Cocaine use has been associated with both acute and chronic cardiovascular diseases. These include acute myocardial infarction, myocardial ischemia (both silent ischemia and ischemia associated with angina), acceleration of the development of atherosclerosis, myocarditis, cardiomyopathy (both dilated and hypertrophic), arrhythmias, hypertension, aortic dissection, and endocarditis. An estimated 25 million Americans have tried cocaine at least once.
Cocaine may be administered by smoking, nasal insufflation, or intravenous injection; cardiac events can follow administration by any of these routes. Cocaine is rapidly absorbed through the respiratory tract; smoking cocaine delivers the substance to the circulation within seconds to minutes. After nasal insufflation (“snorting”) of cocaine powder, peak concentrations are found in the blood within 30 to 60 minutes. Although cocaine can be taken orally, it is poorly absorbed by the gastrointestinal tract.
The literature is replete with cases of acute myocardial infarction after cocaine use, which probably involves several mechanisms
The risk of acute myocardial infarction is highest within the first hour after cocaine use and then rapidly declines. However, some reports suggest that myocardial infarction can occur as early as minutes after cocaine administration or as late as a few days afterward. Although any user is at risk, the typical patient is a man in his early 30s; cigarette smoking is a commonly associated risk factor. There is no clear relation between the dose of cocaine and the occurrence of an acute coronary event. Myocardial infarction may develop in first-time users, occasional users, and long-term users. Electrocardiographic abnormalities occur in 90 percent of patients with cocaine-induced myocardial infarction and include ST-segment elevation, T-wave inversions, and Q waves. Measurement of cardiac troponin may be superior to measurement of creatine kinase in making the diagnosis. Two-dimensional echocardiography may be used to confirm the presence of a new regional wall-motion abnormality.
Recognizing that ischemia or infarction is due to cocaine use is critical for optimal management. Although thrombolysis has been successfully performed in patients with previous cocaine use, there may be certain contraindications to thrombolysis in patients who have recently used cocaine, such as severe hypertension, seizures, intracerebral hemorrhage, or aortic dissection. Primary percutaneous coronary intervention may be a safer approach in those with definite infarction. Patients with angina but not myocardial infarction may be treated with nitroglycerin, oxygen, aspirin, benzodiazepines, or oral calcium antagonists. Coronary-artery vasospasm may respond to nitrates, calcium-channel blockers, or alpha-blockers. Beta-blockers should be administered with caution, since their use may worsen vasospasm by allowing unopposed stimulation of alpha receptors.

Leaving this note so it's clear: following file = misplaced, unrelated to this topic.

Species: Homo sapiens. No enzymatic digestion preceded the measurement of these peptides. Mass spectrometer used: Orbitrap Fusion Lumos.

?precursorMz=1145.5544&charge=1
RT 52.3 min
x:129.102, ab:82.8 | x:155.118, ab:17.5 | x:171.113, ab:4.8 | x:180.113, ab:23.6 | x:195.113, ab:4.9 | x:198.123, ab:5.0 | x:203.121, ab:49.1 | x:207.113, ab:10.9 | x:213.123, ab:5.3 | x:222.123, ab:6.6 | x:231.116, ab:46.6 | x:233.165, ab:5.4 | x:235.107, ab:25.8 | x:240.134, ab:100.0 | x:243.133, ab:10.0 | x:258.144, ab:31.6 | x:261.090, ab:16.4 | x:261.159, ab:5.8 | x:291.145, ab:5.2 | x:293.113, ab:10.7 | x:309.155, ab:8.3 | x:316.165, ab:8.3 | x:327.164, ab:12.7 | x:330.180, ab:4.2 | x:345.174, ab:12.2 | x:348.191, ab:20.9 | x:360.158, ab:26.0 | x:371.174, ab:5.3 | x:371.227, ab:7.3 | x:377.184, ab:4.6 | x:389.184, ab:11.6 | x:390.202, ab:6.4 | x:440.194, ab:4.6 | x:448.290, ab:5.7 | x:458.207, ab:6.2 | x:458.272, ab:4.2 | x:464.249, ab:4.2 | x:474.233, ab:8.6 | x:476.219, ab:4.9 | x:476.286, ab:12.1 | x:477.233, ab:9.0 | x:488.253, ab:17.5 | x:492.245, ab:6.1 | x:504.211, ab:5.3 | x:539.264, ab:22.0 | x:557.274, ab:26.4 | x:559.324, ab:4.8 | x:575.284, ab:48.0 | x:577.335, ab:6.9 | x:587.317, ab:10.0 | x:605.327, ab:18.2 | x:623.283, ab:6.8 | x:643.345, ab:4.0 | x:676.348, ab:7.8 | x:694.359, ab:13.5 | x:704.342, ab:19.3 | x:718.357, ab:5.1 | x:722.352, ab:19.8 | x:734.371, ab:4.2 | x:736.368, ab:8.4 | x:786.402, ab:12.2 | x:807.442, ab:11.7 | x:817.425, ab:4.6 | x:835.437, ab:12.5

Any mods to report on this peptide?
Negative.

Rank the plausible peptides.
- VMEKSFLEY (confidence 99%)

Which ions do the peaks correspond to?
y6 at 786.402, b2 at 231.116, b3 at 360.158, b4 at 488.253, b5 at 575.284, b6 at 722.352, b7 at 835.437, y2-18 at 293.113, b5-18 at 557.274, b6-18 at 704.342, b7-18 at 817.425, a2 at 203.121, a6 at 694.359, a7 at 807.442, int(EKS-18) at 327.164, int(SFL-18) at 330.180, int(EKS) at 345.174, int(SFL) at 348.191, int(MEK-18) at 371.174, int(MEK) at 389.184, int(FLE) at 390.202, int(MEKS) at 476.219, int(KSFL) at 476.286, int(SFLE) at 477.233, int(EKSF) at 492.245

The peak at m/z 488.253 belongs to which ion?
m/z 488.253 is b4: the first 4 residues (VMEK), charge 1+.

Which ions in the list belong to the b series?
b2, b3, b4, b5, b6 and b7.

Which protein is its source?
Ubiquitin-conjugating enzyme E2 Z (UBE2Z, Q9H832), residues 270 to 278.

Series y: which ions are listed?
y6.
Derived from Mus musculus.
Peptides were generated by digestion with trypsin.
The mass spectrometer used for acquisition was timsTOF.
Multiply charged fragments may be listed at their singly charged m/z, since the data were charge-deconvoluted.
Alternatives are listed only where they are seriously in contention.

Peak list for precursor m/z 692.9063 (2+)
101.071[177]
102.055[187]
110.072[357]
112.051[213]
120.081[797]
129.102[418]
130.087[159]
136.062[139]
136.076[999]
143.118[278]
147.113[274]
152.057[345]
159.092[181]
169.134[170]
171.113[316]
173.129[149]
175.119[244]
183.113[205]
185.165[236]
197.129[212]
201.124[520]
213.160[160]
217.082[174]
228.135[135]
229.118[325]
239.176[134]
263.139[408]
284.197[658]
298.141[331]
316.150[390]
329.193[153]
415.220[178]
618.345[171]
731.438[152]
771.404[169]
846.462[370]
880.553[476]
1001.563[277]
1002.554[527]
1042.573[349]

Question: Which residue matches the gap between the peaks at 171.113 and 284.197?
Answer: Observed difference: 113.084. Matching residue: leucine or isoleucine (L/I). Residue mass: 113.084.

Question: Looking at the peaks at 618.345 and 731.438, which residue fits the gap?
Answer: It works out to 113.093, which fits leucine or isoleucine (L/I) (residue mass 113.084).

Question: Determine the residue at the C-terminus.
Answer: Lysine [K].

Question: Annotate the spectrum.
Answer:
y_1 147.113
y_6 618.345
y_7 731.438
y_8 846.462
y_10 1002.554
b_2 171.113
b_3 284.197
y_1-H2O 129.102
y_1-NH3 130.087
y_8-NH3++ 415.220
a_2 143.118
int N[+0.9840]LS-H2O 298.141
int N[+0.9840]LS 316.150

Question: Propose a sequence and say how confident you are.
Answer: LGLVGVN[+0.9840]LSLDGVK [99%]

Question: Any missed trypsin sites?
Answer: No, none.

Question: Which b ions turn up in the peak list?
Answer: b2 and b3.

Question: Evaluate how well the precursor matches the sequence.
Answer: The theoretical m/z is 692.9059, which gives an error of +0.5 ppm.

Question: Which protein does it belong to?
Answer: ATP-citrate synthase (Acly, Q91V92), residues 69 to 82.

Not all episodes of cocaine-related chest pain constitute an acute coronary syndrome, however. Only about 6 percent of episodes of cocaine-induced chest pain are due to acute myocardial infarction. Chest pain may be due to ischemia without infarction, or it may be extracardiac (e.g., pleuritic) in nature. Since the majority of cases of cocaine-induced chest pain are not due to myocardial infarction, what is the best approach in the emergency department?
Retrospective analyses have suggested that use of a 12-hour observation period during which serial electrocardiograms and cardiac-enzyme values are obtained would be a reasonable approach for ruling out acute myocardial infarction. In this issue of the Journal, Weber and associates (pages 510–517) report on a prospective study in which they validated the hypothesis that such an approach is safe. They evaluated 344 patients with cocaine-related chest discomfort. Forty-two of these patients (12 percent) were admitted to the hospital with acute myocardial infarction, unstable angina, or another cardiac condition. Among the remaining 302 patients, those who had no new electrocardiographic changes indicative of ischemia, as well as normal levels of cardiac troponin I, a negative exercise test, and no cardiovascular complications during a 9-to-12-hour period in an observation unit, were discharged. Thirty-day follow-up in this cohort revealed that none of the patients died of a cardiovascular event. Four patients sustained a nonfatal myocardial infarction; however, these patients had continued to use cocaine.
It is clear that not all patients who come to the hospital with chest pain after cocaine use will need to be admitted. Establishing chest-pain observation units should permit the correct identification of those who do need admission and those who can be safely discharged and followed as outpatients. This approach is expected to be highly cost effective.
An otherwise healthy young person presenting with chest pain or myocardial infarction should be asked about substance abuse, including cocaine use. Many patients have little or no idea of the cardiovascular risks associated with cocaine use. It is crucial that patients be educated about the dangers of this substance and that those who use it be encouraged to stop and referred to services that can help them do so.
From the Heart Institute, Good Samaritan Hospital, and the Division of Cardiovascular Medicine, Keck School of Medicine, University of Southern California — both in Los Angeles (R.A.K.); and the Department of Cardiology, Marshfield Clinic, Marshfield, Wis. (S.H.R.).
Robert A. Kloner, M.D., Ph.D., and Shereif H. Rezkalla, M.D.